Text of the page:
Advances of funds made on a partner’s current account entitle the holder to interest, provided that the company’s capital has already been fully paid up.
The tax-deductible interest rate is limited by law. This ceiling is reviewed regularly and published in the official gazette.
In Q2 2022, this rate stood at 1.96%, compared with 1.15% in Q1 2022.
⚠️ The company may apply an interest rate higher than the legal rate, but the higher fraction will be restated for tax purposes. It is therefore essential to describe the operation of the current account in a specific agreement.
Example : If the company applies a rate of 5% to a €100,000 shareholder current account, the interest payable to the shareholder over a full year would be €5,000. Based on a legal interest rate of 1.35% for a closing date of July 30, 2022, the portion to be added back to taxable income will be (5%-1.35%*100 K€), i.e. 3.65 K€.
👆 For the individual partner, this interest constitutes income from movable capital, which is therefore subject to income tax.
Current account operation and partner current account agreement
The operation of current accounts may be described in an agreement between the company and the associate(s) concerned.
Repayment of cash advances?
There are two possible scenarios, depending on the nature of the associated current account:
- Simple current account: loan repayments are made on demand.
- Blocked current account : repayment is subject to clauses and cannot take place before a given period.
The different repayment clauses?
There are various repayment clauses that can be specified when signing the agreement to open a partner’s current account.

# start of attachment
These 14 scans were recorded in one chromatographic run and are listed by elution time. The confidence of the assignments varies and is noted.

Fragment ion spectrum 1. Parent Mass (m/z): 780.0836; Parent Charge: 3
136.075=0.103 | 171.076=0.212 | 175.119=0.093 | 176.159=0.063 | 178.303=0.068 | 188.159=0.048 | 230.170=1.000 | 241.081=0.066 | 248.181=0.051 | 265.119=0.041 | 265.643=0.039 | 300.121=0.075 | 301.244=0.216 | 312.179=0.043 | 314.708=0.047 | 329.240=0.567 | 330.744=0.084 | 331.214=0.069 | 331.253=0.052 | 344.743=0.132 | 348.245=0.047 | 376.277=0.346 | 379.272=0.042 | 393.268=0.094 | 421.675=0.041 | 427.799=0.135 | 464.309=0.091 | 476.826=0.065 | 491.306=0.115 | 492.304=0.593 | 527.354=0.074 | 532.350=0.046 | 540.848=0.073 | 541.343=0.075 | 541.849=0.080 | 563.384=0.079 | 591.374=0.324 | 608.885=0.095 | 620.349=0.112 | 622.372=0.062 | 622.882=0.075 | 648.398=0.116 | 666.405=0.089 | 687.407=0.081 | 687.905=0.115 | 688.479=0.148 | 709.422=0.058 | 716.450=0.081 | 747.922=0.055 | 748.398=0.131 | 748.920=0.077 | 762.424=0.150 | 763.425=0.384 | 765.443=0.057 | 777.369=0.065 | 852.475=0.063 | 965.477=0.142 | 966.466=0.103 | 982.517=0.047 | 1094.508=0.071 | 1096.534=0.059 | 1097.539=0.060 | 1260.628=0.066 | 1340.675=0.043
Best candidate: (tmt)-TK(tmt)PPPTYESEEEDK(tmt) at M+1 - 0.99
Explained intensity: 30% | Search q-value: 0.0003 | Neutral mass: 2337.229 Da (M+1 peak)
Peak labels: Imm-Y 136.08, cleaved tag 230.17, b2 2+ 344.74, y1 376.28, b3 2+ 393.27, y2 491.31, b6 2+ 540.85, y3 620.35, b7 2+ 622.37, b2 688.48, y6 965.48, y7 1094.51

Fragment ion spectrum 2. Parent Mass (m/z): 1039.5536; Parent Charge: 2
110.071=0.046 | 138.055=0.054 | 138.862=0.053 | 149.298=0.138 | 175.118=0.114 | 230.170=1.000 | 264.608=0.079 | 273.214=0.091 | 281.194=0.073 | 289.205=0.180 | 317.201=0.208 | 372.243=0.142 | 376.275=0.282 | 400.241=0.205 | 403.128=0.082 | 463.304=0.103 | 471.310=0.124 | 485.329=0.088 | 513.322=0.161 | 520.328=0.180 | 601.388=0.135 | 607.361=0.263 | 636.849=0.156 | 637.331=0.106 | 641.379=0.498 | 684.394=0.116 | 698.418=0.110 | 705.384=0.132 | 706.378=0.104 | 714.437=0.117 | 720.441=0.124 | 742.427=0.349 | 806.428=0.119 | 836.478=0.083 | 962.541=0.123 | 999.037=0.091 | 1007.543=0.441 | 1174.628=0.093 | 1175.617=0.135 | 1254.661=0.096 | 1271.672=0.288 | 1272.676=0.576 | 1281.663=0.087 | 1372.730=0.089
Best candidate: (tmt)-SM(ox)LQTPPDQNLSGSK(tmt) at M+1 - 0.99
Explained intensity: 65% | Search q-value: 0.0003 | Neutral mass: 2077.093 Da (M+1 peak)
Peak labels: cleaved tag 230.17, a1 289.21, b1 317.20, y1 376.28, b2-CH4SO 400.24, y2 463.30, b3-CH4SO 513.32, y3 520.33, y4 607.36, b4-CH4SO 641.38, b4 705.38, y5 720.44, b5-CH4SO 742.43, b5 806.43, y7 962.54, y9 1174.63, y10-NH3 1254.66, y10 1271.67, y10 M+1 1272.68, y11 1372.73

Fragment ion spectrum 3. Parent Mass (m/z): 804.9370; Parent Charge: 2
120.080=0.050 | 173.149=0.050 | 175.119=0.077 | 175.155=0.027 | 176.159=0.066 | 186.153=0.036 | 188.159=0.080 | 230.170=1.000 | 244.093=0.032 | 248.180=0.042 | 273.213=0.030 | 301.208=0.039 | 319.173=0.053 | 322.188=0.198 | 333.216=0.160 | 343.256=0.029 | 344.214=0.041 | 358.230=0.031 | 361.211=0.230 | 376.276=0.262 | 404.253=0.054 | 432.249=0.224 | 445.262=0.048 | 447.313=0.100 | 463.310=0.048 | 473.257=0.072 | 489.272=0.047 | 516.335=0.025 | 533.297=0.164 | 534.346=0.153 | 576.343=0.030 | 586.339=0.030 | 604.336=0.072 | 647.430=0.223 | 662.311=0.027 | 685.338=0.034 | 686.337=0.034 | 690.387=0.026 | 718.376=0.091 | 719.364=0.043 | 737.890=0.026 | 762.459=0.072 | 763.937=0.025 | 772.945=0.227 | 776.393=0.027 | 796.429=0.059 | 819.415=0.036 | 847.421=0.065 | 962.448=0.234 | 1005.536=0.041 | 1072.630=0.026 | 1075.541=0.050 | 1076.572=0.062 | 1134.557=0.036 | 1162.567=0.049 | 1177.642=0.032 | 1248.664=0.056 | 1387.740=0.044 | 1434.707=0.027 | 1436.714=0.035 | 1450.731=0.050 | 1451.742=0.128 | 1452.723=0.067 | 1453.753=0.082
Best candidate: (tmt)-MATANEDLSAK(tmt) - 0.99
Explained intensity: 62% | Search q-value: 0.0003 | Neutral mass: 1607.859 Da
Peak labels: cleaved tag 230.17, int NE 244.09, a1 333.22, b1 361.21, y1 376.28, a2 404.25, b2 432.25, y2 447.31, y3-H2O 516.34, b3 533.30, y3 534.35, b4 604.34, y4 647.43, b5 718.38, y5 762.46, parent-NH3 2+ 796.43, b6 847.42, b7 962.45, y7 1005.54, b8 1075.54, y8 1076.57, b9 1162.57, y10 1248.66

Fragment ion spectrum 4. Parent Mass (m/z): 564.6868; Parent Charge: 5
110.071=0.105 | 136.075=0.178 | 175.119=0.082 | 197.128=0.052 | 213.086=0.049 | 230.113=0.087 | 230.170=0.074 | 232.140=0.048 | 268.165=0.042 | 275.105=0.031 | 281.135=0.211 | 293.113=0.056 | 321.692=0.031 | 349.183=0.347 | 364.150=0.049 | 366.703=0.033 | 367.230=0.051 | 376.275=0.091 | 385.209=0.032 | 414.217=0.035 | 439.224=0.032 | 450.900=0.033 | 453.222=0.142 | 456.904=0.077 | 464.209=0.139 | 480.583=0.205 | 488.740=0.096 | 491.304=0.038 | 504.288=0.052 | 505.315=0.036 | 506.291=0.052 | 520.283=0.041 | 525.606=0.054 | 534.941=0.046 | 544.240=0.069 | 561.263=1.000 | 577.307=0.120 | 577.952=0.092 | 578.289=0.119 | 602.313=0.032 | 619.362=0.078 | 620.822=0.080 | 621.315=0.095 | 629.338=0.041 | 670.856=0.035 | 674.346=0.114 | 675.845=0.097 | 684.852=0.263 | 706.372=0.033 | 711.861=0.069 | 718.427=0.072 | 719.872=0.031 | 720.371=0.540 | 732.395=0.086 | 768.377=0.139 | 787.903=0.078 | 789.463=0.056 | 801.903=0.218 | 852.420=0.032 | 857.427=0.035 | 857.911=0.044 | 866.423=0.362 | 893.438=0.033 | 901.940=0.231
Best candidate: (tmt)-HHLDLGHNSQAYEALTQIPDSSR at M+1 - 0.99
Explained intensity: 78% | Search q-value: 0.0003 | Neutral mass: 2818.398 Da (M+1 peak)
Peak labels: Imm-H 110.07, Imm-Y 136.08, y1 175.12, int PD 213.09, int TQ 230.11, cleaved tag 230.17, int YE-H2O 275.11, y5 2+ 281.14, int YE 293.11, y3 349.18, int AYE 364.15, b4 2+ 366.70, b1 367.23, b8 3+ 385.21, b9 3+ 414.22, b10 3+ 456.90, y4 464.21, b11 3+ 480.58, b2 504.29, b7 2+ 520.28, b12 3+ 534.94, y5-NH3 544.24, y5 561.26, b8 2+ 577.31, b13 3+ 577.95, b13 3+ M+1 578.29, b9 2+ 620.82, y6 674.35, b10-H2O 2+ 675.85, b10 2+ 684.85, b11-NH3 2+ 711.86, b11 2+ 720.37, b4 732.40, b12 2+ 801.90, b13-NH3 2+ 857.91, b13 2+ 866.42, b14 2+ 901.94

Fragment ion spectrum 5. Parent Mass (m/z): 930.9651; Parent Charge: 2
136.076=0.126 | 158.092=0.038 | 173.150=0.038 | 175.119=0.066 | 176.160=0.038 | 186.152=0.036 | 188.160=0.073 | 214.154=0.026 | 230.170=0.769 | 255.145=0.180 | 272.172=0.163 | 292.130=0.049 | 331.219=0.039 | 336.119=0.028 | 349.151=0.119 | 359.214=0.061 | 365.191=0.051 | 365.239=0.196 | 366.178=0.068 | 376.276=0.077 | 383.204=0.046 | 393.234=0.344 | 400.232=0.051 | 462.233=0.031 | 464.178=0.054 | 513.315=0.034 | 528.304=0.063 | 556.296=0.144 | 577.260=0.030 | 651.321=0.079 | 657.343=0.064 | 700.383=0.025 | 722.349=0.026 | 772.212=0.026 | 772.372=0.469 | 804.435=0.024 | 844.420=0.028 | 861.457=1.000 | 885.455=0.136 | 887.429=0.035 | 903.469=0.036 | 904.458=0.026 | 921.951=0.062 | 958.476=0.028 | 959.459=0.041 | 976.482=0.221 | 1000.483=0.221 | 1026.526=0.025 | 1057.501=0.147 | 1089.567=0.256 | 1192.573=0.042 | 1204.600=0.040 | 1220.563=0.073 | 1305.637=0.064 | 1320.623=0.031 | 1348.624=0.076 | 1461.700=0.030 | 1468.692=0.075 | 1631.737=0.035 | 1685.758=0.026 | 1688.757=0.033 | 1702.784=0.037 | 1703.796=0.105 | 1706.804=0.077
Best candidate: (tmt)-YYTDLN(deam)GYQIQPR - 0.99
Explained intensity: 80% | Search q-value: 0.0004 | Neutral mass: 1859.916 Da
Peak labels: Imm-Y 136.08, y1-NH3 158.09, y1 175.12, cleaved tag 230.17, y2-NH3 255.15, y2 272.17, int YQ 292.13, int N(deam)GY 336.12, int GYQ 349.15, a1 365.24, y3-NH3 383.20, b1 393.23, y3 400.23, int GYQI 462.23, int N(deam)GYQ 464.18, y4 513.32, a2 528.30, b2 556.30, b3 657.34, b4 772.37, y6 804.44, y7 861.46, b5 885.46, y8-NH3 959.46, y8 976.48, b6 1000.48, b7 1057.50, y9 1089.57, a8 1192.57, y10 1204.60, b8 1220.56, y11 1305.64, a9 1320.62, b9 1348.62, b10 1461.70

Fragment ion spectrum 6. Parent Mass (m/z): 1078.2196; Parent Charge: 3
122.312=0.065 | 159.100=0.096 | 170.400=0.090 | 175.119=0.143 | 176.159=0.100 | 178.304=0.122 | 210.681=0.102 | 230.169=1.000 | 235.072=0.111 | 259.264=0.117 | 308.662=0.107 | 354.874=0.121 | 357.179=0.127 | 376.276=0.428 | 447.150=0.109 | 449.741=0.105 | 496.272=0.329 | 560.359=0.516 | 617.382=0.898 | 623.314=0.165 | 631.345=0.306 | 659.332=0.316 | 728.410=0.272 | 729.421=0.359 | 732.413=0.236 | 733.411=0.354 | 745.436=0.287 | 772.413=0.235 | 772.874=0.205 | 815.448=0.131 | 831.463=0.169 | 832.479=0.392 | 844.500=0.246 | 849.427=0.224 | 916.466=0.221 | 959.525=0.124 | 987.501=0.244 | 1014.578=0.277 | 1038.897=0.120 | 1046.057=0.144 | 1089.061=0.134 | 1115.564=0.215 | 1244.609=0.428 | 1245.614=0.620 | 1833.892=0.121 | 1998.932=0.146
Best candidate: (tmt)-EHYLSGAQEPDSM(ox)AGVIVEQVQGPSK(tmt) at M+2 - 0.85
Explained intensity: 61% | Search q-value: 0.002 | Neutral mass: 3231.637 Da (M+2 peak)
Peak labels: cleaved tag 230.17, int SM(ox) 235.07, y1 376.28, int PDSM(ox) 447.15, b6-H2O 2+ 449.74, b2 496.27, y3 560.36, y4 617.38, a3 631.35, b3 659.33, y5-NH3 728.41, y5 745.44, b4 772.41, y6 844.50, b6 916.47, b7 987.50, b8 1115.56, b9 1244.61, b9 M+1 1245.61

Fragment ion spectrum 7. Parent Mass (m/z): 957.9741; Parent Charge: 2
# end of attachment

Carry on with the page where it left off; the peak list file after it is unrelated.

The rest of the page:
- Clause de blocage de fond, stipulating a period during which repayment is prohibited.
- Notice clause, imposing a period of notice between the request and the actual repayment.
- Recovery clause, making repayment conditional on the company’s improved financial situation.
- Demotion clause, stipulating that the partner can only be reimbursed after other creditors.
Advantages and disadvantages of a partner’s current account
For the company, a current account is an easy, flexible and rapid financing solution, the cost of which can be advantageous depending on the company’s financial situation.
For the partner, the aim is to support the company’s development by earning interest without tying up cash in share capital. This type of structuring can be of interest to companies that do not generate profits, and therefore do not pay dividends.
How do you account for changes in shareholders’ current accounts?
Accounting for a partner’s current account is straightforward:
- The contributions are entered on the liabilities side of the balance sheet, in the “455 – Associates Current Accounts” account.
- Interest is charged to account “6615 Interest on current accounts and deposits in credit
- The repayment is debited from “Account 455 – Associates Current Accounts”.
🔍 Contacting the Altermès teams can help you analyze your situation and study the various options available to you.